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Suncor renews naming rights on popular leisure centre

Last Updated Jun 20, 2019 at 1:58 pm MST

PHOTO. (Left to right) Suncor Senior Vice-President of Base Plant Operations with honoured guests BrainSTEM Alliance founder D'Andre Wilson-Ihejirika and Seth Kragnes of Sister Mary Phillips school at Suncor's annual Community Reception on June 19, 2019. MYMCMURRAY.COM/Phil Wood.

Suncor Energy announced they renewed the naming rights on the Suncor Community Leisure Centre.

Shelley Powell, Suncor’s Senior Vice President of Base Plant Operations, said the renewal allows the facility to continue offering quality programs to kids and adults.

Suncor made the deal with the Regional Recreation Corporation (RRC) for $1,000,000.

“Suncor plays an important role in fostering sport, recreation and event experiences,” said Graig Walsh, RRC CEO. “Their support provides direct financial investment into enhancing the quality of life in the region while improving accessibility to key community services, programming and state-of-the-art facilities.”

Since it first opened its doors in 2009, the 450-thousand square foot recreation centre welcomed millions of visitors, housing many programs, amenities, and events.

Suncor Community Reception

Suncor held their annual Community Reception at Shell Place on Thursday night.

The cheese and wine event for business and community leaders and volunteers also featured live entertainment from the local jazz band, Touch of Class.

Shelley Powell gave the keynote address speaking about community involvement recognizing two individuals.

First was Seth Kragnes, who submitted the winning entry in the company’s “Name the Lake” contest for Indigenous youth.

Run in partnership with area schools, Indigenous students submit names for Suncor’s new demonstration pit lake.

Seth’s winning name for the lake is Lake Miywasin, which is the Cree word for beautiful.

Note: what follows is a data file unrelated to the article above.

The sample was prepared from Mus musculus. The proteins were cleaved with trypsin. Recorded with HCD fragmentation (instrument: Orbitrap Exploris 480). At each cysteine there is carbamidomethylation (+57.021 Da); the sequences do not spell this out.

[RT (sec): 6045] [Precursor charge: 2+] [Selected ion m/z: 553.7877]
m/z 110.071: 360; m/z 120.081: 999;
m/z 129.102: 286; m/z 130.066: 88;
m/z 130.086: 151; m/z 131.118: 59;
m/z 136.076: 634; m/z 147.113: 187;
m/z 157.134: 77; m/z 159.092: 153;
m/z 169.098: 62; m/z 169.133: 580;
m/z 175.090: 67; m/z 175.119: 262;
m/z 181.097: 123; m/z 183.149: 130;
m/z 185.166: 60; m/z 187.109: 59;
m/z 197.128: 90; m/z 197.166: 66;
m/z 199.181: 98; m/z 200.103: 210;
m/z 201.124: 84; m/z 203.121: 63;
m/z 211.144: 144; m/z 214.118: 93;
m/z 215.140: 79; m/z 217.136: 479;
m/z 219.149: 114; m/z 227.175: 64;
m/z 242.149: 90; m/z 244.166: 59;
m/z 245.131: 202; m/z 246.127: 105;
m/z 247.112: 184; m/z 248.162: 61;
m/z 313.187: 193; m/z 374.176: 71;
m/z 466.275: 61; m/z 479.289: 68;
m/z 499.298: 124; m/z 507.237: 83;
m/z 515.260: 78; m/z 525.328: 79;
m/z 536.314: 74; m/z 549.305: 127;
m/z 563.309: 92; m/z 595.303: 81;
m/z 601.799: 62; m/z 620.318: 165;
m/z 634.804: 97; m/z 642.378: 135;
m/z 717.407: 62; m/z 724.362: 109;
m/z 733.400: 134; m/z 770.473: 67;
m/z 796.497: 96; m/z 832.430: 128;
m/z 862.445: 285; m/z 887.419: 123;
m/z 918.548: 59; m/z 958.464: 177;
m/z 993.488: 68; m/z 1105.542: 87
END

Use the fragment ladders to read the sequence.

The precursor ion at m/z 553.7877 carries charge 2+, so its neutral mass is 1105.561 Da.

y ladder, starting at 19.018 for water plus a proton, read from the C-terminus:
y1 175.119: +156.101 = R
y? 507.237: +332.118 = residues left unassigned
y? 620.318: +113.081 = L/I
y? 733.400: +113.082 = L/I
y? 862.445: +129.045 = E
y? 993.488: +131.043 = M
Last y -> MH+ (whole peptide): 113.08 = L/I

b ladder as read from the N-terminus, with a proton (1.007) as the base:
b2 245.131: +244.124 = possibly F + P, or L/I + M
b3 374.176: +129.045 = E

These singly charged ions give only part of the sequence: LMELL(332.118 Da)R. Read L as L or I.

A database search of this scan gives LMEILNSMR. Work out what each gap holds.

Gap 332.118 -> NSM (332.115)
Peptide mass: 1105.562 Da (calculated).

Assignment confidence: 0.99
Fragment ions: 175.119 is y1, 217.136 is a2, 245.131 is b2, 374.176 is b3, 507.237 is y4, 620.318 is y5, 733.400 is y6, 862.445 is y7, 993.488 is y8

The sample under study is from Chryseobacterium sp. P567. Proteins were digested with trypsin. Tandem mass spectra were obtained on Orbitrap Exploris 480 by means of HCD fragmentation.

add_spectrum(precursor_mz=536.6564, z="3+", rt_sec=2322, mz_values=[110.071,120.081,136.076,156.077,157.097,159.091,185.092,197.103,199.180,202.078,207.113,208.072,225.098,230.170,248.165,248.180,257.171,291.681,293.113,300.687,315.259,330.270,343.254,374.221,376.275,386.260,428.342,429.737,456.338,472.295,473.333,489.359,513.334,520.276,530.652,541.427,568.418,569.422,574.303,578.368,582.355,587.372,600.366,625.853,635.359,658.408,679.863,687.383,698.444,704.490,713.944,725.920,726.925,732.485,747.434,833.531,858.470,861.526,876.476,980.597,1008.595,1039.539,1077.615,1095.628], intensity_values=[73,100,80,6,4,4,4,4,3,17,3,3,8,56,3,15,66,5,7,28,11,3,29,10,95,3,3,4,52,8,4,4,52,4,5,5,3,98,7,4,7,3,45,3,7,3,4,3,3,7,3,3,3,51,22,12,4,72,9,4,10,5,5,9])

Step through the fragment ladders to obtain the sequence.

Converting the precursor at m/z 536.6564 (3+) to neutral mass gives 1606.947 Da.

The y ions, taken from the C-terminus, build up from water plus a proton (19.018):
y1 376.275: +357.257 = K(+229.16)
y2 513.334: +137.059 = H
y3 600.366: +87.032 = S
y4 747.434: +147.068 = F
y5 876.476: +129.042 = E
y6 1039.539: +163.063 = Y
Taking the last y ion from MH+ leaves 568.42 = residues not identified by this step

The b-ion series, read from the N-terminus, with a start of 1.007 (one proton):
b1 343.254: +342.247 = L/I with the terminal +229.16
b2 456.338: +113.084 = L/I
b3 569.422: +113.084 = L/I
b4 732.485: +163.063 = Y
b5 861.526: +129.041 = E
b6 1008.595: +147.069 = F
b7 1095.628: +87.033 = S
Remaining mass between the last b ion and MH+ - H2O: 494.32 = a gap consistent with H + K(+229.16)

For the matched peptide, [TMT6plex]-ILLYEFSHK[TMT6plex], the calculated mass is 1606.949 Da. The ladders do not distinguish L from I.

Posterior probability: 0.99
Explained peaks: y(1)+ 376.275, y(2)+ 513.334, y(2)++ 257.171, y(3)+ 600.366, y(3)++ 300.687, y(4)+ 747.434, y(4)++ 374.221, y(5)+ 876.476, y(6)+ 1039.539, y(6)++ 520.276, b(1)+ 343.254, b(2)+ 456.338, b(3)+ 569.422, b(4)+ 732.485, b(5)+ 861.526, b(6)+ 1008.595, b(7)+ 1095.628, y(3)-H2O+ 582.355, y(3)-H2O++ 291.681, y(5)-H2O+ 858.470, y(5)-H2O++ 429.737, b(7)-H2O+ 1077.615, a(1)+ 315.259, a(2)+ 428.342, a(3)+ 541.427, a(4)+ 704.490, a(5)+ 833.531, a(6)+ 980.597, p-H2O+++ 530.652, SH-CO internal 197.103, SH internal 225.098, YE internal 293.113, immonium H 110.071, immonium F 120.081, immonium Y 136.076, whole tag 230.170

“It’s really meaningful in a couple of different ways.” Shelley Powell said. “One, recognizing the connection back to the land, and Indigenous communities that we work with, and also making sure that the community comes along with us in our journey to reclamation and closure.”

Next, Powell recognized BrainSTEM Alliance founder, D’Andre Wilson-Ihejirika.

Wilson-Ihejirika began the non-profit organization to support youth programs in science, technology, engineering and math.

Powell called the regional process engineer a Suncor ChangeMaker for bringing kids in the region more opportunities.

Also, Powell announced Suncor would award BrainSTEM with $20,000 to support its organization.

Suncor Energy Foundation

Powell also highlighted the Suncor Energy Foundation.

To date, the Foundation donated more than $67,000,000 to Wood Buffalo charitable causes.

Also, the group made history donating $3,000,000 to the Northern Lights Health Foundation (NLHF) last December.

It was the largest single donation the NLHF ever received.

Shelley Powell said the foundation actively looks for ways to give back and support social profits.

“The Suncor Energy Foundation looks at supporting communities where we have a lot of our operations, so we’re always looking where are those opportunities that really make the most impact.”